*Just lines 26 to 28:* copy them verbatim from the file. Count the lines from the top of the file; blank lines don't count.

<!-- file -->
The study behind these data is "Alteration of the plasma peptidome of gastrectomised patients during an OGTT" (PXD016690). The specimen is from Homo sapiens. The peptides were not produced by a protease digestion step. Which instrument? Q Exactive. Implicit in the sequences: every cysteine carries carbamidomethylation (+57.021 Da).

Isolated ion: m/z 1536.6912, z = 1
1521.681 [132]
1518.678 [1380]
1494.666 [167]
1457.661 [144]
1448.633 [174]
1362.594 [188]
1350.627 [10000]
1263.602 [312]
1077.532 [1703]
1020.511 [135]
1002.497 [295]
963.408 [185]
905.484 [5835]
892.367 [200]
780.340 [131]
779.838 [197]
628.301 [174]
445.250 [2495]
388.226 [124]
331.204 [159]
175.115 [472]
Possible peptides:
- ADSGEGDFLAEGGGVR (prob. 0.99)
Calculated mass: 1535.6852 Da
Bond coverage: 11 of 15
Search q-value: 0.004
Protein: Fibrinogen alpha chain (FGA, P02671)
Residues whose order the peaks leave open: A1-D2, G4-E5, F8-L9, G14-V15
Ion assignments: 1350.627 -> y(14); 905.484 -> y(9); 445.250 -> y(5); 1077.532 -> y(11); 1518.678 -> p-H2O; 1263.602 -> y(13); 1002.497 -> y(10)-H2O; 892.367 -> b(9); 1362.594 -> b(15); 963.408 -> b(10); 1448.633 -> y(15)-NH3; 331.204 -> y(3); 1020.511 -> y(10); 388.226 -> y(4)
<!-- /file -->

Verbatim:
Calculated mass: 1535.6852 Da
Bond coverage: 11 of 15
Search q-value: 0.004